Plants or plant extracts, such as St John’s wort, black cohosh and isoflavones (soya products), can help reduce hot flushes and night sweats for some women. However, their safety is unknown and they can react with other medicines that you may be taking for conditions such as breast cancer, epilepsy, heart disease or asthma. You should check with your healthcare professional before taking any herbal medicine.
Unlike conventional medicine, there is no legal obligation for herbal medicines to be licensed. Unlicensed products may vary greatly in their actual contents.
If you buy herbal products, look for a product licence or Traditional Herbal Registration (THR) number on the label (see image) to ensure that what you are buying has been checked for purity. It is advisable to buy remedies from a reputable source.
Alternative therapies such as acupressure, acupuncture or homeopathy may help some women. More research is, however, required on the benefits from these therapies and, if they are used, this should be done with advice from qualified professionals.
You may wish to try a complementary therapy, such as aromatherapy, although the effects of these therapies specifically on your menopausal symptoms are not well known.
Commercially available ‘bioidentical’ hormones are not regulated or licensed in the UK owing to lack of evidence that they are effective or safe to use.
Hormone replacement therapy (HRT)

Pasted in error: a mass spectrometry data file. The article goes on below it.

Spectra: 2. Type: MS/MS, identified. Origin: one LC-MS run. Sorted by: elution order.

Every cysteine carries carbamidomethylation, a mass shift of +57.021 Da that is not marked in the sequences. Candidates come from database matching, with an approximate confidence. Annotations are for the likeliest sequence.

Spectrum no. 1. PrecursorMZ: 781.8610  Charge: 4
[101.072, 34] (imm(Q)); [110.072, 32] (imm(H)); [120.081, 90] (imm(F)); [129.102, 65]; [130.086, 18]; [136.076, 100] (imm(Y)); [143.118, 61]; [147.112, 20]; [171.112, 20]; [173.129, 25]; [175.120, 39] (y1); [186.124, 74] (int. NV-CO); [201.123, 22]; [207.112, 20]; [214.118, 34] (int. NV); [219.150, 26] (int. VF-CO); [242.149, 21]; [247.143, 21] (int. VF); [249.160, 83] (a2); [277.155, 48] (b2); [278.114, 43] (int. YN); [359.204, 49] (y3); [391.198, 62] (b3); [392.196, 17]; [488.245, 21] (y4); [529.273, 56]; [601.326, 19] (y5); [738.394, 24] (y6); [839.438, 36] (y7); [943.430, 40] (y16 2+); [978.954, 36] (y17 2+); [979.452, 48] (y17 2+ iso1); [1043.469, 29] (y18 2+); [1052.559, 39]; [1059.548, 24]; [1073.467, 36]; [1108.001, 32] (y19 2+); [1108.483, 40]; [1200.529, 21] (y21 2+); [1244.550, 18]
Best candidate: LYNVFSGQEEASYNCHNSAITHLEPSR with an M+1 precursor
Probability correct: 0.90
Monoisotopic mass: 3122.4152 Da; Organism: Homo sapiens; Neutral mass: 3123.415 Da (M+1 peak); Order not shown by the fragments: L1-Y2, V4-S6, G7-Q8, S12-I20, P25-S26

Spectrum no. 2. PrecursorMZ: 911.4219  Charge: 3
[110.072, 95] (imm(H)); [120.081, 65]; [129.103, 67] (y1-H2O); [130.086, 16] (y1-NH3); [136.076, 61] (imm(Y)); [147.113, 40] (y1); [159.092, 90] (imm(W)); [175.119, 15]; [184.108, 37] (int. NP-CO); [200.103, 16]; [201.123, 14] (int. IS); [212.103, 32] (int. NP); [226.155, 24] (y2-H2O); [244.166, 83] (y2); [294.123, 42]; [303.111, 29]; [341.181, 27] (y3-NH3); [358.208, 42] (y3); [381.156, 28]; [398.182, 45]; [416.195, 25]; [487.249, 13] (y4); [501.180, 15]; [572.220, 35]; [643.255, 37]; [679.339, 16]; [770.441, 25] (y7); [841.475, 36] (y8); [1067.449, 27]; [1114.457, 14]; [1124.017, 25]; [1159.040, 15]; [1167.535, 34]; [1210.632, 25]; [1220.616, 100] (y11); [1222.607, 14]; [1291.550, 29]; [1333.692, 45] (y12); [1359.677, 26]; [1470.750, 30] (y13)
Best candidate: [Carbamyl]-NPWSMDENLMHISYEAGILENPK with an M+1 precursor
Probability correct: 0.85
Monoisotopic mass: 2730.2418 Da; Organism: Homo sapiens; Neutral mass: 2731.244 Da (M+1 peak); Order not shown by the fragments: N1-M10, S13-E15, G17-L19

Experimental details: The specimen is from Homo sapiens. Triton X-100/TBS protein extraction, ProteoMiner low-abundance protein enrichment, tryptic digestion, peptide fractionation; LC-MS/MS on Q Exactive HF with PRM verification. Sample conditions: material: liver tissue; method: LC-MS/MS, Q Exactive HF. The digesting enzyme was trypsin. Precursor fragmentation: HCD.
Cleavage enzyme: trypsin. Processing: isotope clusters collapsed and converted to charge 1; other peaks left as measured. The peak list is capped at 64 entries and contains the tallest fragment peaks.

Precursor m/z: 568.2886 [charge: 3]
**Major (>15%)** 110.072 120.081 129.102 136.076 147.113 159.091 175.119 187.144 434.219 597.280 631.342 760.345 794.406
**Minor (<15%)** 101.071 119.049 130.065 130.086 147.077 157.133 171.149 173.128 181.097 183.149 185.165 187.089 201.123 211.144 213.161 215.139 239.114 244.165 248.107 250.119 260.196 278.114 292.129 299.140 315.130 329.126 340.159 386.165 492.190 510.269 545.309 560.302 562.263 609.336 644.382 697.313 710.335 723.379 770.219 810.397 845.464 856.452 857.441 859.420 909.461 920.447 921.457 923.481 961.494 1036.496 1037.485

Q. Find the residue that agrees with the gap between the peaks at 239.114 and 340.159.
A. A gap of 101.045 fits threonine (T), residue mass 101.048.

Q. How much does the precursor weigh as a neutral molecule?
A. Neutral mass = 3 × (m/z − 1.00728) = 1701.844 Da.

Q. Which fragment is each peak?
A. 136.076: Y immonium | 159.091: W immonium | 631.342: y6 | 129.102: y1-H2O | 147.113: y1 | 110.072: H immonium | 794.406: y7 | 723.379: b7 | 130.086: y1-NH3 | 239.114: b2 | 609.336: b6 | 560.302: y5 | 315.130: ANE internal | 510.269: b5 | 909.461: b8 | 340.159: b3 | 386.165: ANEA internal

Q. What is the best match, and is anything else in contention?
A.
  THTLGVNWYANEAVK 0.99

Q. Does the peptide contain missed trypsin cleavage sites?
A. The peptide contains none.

See the information on HRT below.
Non-hormonal medical treatment
Non-hormonal medical treatments, which would need to be prescribed by your doctor, include clonidine or gabapentin for hot flushes.
Cognitive behavioural therapy (CBT) is a type of psychological treatment. You may be offered CBT for low mood or anxiety related to menopause.
Hormone replacement therapy (HRT)
HRT is the most common form of prescribed treatment for menopausal symptoms. It helps to replace the hormone estrogen in your body, which decreases around your menopause. You may sometimes also need other hormones (such as progestogen and testosterone) that your body is no longer producing.
If you are interested in taking HRT, your healthcare professional should discuss the benefits and risks with you before you start the treatment. This discussion should cover both the short-term (over the next 5 years) and the longer term (beyond the next 5 years) benefits and risks for you.
You should also be informed about available alternatives to HRT along with their benefits and risks.
The type of HRT that you are prescribed depends on your individual situation. If you have a uterus (womb) then a combination of estrogen and progestogen HRT (combined HRT) would be recommended.
Estrogen alone can cause abnormal thickening of the lining of your uterus, which can lead to bleeding. Adding progestogen will prevent this. Progestogen may be given in the form of tablets, patches or a hormone-containing coil.
If combined HRT is started before you have the menopause or within 12 months of your last period then you will be offered a ‘cyclical’ combined HRT, which should give you regular monthly withdrawal bleeds.
If you start combined HRT more than 12 months after your last period, you may be offered ‘continuous’ combined HRT (bleed-free HRT). You may experience some vaginal bleeding in the first 3 months, but after this it should stop.
If you have had a hysterectomy then you will be offered estrogen-only HRT.
Women who notice a low sex drive after the menopause may be offered another hormone called testosterone. This is a hormone linked to sex drive in both men and women.
HRT is available as oral tablets, skin patches, injections, body gel or spray, or vaginal ring, cream or pessary.